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Atheist Perspective: Unexpected Visitors

September 30, 2014 Leave a comment

Saturday has been cleaning day at my apartment. It’s been a long road out of the darkness, as my wife and I aren’t summer people. While most people have problems keeping their places clean in the winter because of the cold for us it is the opposite. A new baby doesn’t help matters. We’ve been trying to rearrange our room, keep up with the general cleanliness, etc. and were doing a good job when the doorbell rang. For most people this probably wouldn’t be an odd thing, I’m sure the general population is quite used to this phenomenon. We aren’t. No one comes by, we aren’t anti-social but our friends tend to call or text when they are downstairs–and we always know when they are on their way.

So the doorbell rang. The only hitch was that I had recently sold a chair on craigslist and was wondering if the buyer had a problem. When I opened the door, I breathed a sigh of relief as it was not the person who had purchased the chair. It was two women one of which was holding a box and some kind of pamphlet. Right away, my Spidey Sense was tingling, I knew what it was before the brunette with rosacea opened her mouth. I was wearing a sweaty tee shirt and black jeans with nothing on my feet unprepared for any kind of conversation, “Hello.”

“Hi, we’re going door to door selling a magazine, this month’s issue is focusing on the environment,” she said. The other woman, a heavy set black woman stood mute.

I was a bit confused. Stereotypically the more fundamentalist a Christian the less likely they are an environmentalist. Maybe they were fundraisers for the Green Party, there had just been a large march regarding climate change so it fit. Yet all of the confusion vanished like a ghost when a lens is focused as I saw the title of the magazine “The Watchtower.” They were Jehova’s Witnesses (JWs from hereafter). Coincidentally I had just discussed JWs and blood transfusions so I was getting excited about having a discussion with them.

“So what about the environment?” I asked.

It was a leading question, a podcast I listen to “Skeptics with a K” touched on the issue at hand. The idea I had in my head was to see how long it would take before they dropped a bible reference. I don’t have much experience with the JWs and their church, only what I have read in ethical cases which put the autonomy of the patient versus their life, i.e. if you know they religiously refuse blood transfusion do you honor that at the expense of their life?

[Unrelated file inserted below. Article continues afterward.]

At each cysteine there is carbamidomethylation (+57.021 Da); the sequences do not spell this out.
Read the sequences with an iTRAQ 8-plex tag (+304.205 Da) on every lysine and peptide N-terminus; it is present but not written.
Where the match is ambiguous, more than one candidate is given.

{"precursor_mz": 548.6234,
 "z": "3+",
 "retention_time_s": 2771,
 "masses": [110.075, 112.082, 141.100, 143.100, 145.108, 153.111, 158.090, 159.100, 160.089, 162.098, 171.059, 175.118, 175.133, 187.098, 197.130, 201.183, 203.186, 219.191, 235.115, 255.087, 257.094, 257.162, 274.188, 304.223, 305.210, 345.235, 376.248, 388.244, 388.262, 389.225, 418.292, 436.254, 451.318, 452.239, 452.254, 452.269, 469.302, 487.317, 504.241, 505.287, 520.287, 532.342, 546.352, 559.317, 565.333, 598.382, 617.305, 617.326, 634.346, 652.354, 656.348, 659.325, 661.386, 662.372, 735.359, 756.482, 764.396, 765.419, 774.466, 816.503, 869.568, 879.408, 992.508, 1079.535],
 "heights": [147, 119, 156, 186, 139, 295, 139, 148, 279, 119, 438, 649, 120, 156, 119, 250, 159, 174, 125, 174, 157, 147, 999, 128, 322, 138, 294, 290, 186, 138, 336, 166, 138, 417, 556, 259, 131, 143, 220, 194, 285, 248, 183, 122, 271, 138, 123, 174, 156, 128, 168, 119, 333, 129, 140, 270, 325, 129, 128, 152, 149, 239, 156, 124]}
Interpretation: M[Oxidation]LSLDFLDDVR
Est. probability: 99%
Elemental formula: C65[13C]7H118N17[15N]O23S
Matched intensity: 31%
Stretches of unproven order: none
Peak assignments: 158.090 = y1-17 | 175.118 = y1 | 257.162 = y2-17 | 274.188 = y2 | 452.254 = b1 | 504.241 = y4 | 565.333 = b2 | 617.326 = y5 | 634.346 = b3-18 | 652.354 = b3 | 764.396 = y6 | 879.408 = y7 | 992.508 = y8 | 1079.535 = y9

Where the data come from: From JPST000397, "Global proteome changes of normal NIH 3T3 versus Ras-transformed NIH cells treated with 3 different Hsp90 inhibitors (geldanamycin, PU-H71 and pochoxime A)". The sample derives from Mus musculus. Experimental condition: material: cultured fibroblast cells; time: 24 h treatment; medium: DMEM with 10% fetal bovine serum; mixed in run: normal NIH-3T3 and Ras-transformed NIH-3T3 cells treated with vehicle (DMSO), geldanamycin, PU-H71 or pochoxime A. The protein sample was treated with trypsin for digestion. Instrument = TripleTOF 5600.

The brunette went on about pollution levels and climate change. It wasn’t very convincing and I’m sure a moderately informed climate denier could have ripped apart her statement–not that they’d be objectively correct to do so but she’s using some pretty general ideas. Maybe those are her opening lines and she’s got the information at hand, it doesn’t matter because this isn’t really about the environment. She finished with a question that was something regarding why I thought there was little movement on climate change and the environment from the government.

My response was that I lamented the fact there are members on various committees in the legislative branch of our government that believe climate change is impossible because god wouldn’t destroy the world with a flood twice. The woman blinked, hard. A quarter of a second later she grabbed her composure, “yes that’s true but do you think they environment is an important issue?”

It was an odd question, I mean if I seem this informed would it not be reasonable to assume that I think the environment is important?

It didn’t matter, her partner spoke up, “Do you think that the problem is man’s fault though or god’s?”

As I was planning to answer that question, the door behind me opened up. My six year old daughter popped her head out, “Daddy what’s going on?”

While i was ready to have the conversation with them, doing so in front of my kid would have been difficult. She likes to interrupt with questions of her own, sometimes they are on point sometimes they are just six year old questions. I turned to her, “they are trying to sell a magazine and want to talk about it?”

“What’s the magazine about?”

“It’s religious,” I asked, “go back inside, take this box.”

“What kind of magazine is it?” she asked wanting to know if it was something she could get.